Savvy Speaks: Tips for Crowdsourcing

Savvy Speaks: Tips for Crowdsourcing
Savvy Sisters - Wed Feb 08, 2012 @ 04:54AM
Comments: 8

The rise of social media has made crowdsourcing all the rage. Why read the opinions of just one person when you can get the 4-1-1 from a whole host of experts all in one place? But wrangling all those opinions can be a bit tricky. This week the Savvy Sisters share their best tips for crowdsourcing the pros - like a pro!

 

Heather

Ask for a little - Get A Lot!

In my other job as Content Director for DemandCon I coordinate with all our conference speakers to contribute to the blog, resource section, webinars, Funnel Facts newsletter, etc.  The closer we get to conference time the less time each presenter has to balance their presentation prep and my content demands.  So crowdsourcing has helped give me the content I need along with balancing perspectives.  I have found that asking a presenter to write a 700 word article can be daunting but asking them to answer 5 questions with a few sentences to a paragraph each is more realistic.  Then I can take the answers of a few different people and create a post.  I have been doing this with the "Meet the Speakers" series on the DemandCon blog and it has been a lot of fun to get to know the conference participants not only by their body of work but also by their favorite TV character and sports team.

Wendy

The Great and Powerful Internet

 

Crowdsourcing is the new and improved surveys of days gone by. Where in the past, we used to hand out paper surveys with questions like “In what ways could our Customer Service be improved?” and then compile the results, we can now almost instantly tap into the collective mindset of that powerful man behind the curtain – internet users who represent our audience.

 

What to know hands down what the favorite Superbowl commercial was? Pitch that question on Twitter, Facebook, or on your blog – you'll soon find out.

 

Want to know possible topics for blog posts? Ask and you shall receive, you'll soon have enough topics for weeks worth of posts. And here's the neat thing, often the people who respond have a vested interest in the subject being discussed making them not only the ideal contributors, but part of your targeted audience as well.

 

Crowdsourcing is a unique and effective way to tap into the ongoing cocktail party conversation of the internet. When used effectively (appropriate questions that serve a purpose and are not just “asking about the weather,” you and your company can benefit greatly from this method of information collection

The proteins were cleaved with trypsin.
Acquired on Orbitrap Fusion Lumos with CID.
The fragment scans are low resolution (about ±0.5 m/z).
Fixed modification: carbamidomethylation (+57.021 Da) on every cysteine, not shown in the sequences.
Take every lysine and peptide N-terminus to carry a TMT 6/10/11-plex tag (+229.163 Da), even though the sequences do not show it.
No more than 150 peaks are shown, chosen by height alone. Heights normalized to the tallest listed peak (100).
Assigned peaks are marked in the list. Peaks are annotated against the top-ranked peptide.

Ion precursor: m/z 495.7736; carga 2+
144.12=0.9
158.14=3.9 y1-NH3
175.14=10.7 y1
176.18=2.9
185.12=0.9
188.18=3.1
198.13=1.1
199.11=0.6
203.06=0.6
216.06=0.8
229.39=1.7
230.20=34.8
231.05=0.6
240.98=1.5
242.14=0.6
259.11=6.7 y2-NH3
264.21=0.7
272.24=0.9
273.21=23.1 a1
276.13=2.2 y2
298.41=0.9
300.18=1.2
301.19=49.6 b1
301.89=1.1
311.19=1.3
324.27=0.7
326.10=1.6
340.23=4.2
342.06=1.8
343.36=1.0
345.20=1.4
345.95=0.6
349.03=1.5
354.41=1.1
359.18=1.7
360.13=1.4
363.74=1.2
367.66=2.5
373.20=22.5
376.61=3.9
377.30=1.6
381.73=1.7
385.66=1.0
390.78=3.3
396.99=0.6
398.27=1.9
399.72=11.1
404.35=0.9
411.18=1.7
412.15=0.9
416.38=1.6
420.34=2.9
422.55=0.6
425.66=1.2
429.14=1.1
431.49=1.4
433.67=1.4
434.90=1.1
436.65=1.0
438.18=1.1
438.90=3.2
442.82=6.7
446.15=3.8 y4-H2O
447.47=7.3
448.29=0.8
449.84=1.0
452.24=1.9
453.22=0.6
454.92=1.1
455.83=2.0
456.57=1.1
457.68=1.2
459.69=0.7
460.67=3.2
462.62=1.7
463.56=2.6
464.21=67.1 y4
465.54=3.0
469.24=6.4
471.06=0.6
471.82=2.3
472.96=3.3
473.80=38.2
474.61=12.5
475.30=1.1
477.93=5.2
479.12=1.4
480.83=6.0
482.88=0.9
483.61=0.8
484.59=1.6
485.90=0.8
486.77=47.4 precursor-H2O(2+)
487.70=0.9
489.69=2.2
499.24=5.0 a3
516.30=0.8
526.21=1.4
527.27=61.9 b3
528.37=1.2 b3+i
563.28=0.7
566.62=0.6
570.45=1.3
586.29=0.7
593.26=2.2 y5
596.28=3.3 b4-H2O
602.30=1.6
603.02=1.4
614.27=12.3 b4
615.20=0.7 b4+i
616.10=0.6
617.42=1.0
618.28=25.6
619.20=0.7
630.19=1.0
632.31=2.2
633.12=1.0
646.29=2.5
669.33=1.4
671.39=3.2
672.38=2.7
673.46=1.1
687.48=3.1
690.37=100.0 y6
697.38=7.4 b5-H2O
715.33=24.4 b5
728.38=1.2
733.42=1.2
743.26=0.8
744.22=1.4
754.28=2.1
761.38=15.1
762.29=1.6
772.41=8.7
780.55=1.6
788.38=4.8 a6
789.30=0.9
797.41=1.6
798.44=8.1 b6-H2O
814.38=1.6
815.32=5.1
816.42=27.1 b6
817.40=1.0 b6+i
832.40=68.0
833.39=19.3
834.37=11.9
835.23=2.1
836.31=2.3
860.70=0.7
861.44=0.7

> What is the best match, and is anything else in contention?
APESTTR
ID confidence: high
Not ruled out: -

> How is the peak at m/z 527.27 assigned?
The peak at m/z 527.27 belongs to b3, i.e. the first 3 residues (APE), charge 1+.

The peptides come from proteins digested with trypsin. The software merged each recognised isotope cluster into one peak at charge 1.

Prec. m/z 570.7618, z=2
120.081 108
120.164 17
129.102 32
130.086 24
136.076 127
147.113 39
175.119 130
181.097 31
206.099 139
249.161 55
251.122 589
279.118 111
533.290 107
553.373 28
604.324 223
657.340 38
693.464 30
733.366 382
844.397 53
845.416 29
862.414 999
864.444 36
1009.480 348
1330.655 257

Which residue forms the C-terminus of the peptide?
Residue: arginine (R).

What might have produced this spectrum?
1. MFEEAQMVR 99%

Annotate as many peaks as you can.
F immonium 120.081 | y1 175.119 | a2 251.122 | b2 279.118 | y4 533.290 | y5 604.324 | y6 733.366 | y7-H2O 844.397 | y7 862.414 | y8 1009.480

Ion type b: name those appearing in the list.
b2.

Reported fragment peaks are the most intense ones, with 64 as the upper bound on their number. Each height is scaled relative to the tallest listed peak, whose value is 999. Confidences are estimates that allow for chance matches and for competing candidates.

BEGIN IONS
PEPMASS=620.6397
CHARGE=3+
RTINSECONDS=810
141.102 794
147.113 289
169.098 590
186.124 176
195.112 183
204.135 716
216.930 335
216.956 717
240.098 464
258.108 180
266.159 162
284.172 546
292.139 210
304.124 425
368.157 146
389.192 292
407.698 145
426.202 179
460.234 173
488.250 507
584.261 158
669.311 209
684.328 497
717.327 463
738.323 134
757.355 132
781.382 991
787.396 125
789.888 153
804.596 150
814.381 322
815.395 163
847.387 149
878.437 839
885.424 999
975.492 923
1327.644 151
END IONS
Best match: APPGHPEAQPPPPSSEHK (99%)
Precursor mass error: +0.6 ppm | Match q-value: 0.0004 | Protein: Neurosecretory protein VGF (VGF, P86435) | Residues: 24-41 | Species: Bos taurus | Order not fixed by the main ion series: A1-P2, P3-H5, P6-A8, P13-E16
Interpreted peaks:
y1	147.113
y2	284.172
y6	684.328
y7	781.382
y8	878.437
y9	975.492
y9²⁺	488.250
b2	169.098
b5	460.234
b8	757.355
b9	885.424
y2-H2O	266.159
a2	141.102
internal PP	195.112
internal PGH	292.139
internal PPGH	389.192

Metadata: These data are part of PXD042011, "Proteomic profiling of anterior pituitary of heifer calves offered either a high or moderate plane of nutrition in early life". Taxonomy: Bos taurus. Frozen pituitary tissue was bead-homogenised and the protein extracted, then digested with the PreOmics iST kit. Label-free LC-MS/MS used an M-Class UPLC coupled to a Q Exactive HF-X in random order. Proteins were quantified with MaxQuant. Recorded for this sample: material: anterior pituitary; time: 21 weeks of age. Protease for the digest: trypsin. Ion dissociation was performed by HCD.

Jamie

Manners Matter

When you're requesting contributions to a crowd-sourced piece it's important to remember that everyone is busy. Whether the group you're soliciting is the general public of a select list of individuals - respect their time:

  • Prepare well: Know what you're asking and why. Be clear about the purpose of your research so its easy for contributors to understand the assignment.
  • Do your homework: Research the people you're approaching and be sure that they are a good fit for your topic.
  • Keep it short: Time is of the essence. Don't ask for too much. Be concise in your communications and to-the-point in your requests. 
  • Be specific: Give clear and simple instructions so people can handle the request quickly (and so you don't have to go back and follow-up).
  • Be thankful: Say thank you. If you're compiling a report, offer contributors a free copy. If you're publishing quotes and such - make sure you attribute them properly, including links to people's sites and Twitter pages, etc.

 

Most of the time, people will want to help you. With some good manners, you will make a good impression and keep your pool of contributors squarely on your side and happy to be in the mix.   

 

Have you ever written a crowdsourced article?

How did you get folks interested?

Comments: 8

Comments

1. dawn groves  |  my website   |   Wed Feb 08, 2012 @ 06:58AM

Great article on the basics of crowdsourcing. I'll tweet it!
Best, dawn
www.yourproductivitysucks.com

2. Cathy Bishop  |  my website   |   Fri Feb 10, 2012 @ 12:31AM

Hello Savvy Sisters, love this blog and all your informative posts. Indeed! Why settle for just a single opinion from a person if you can gather several from other gurus or expert? Three (or more) heads are still better than one.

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